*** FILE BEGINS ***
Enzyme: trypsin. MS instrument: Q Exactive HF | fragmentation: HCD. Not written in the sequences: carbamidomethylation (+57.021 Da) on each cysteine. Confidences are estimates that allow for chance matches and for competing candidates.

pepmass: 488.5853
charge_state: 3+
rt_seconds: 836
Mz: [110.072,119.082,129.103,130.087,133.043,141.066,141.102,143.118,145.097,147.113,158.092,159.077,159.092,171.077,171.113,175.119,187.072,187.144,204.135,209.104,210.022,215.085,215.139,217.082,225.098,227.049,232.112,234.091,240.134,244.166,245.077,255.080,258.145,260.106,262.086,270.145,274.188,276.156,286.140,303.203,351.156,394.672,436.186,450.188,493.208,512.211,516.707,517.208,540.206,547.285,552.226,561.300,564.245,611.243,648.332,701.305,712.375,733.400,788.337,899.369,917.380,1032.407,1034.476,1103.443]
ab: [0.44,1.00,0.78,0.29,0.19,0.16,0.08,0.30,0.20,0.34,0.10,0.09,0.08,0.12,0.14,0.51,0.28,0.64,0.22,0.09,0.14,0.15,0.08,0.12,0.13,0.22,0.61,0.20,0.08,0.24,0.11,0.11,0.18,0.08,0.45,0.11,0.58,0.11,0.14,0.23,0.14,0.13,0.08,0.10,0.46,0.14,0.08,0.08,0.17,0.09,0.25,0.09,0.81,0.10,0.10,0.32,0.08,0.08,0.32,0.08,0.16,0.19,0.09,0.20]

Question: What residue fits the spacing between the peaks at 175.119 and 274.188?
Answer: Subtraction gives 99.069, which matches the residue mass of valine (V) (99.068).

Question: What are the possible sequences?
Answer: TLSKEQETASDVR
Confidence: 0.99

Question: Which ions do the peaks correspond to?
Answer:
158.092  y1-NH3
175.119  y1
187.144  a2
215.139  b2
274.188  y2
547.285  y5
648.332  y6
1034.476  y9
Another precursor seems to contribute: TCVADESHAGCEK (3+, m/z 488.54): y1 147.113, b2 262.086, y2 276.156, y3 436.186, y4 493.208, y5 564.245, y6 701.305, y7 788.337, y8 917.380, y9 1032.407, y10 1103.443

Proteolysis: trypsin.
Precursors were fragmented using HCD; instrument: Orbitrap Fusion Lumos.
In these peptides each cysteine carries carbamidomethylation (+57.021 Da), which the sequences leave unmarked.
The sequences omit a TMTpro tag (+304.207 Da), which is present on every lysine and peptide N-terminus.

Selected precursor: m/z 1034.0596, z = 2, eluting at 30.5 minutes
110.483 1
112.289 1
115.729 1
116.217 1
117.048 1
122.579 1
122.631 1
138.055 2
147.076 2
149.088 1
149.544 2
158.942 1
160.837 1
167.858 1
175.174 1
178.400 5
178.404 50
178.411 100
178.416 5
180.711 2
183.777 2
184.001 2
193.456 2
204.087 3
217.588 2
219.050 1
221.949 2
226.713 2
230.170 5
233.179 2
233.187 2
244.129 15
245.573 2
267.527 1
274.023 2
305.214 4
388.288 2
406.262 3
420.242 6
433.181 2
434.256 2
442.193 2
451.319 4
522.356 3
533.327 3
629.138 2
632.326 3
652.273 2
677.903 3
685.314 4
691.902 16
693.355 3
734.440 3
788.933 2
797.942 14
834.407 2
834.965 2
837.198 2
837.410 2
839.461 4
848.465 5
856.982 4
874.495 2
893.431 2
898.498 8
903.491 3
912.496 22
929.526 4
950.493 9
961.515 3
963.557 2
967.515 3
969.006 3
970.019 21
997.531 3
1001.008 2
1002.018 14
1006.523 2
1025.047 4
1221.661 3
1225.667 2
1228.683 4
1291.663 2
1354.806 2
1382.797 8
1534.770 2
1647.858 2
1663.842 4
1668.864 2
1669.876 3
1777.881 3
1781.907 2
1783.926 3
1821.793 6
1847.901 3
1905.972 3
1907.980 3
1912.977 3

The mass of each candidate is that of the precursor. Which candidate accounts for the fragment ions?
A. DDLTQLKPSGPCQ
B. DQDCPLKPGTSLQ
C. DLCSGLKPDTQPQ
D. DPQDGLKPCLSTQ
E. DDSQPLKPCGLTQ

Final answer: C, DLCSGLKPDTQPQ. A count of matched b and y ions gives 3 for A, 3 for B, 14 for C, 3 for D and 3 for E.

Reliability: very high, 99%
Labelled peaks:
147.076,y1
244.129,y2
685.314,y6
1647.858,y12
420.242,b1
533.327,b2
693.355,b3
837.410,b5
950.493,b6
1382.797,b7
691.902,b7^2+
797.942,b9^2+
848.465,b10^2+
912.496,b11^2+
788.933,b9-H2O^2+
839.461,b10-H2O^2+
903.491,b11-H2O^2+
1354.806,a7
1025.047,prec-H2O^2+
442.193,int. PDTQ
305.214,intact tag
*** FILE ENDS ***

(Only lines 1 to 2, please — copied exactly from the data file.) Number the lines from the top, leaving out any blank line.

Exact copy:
Enzyme: trypsin. MS instrument: Q Exactive HF | fragmentation: HCD. Not written in the sequences: carbamidomethylation (+57.021 Da) on each cysteine. Confidences are estimates that allow for chance matches and for competing candidates.

pepmass: 488.5853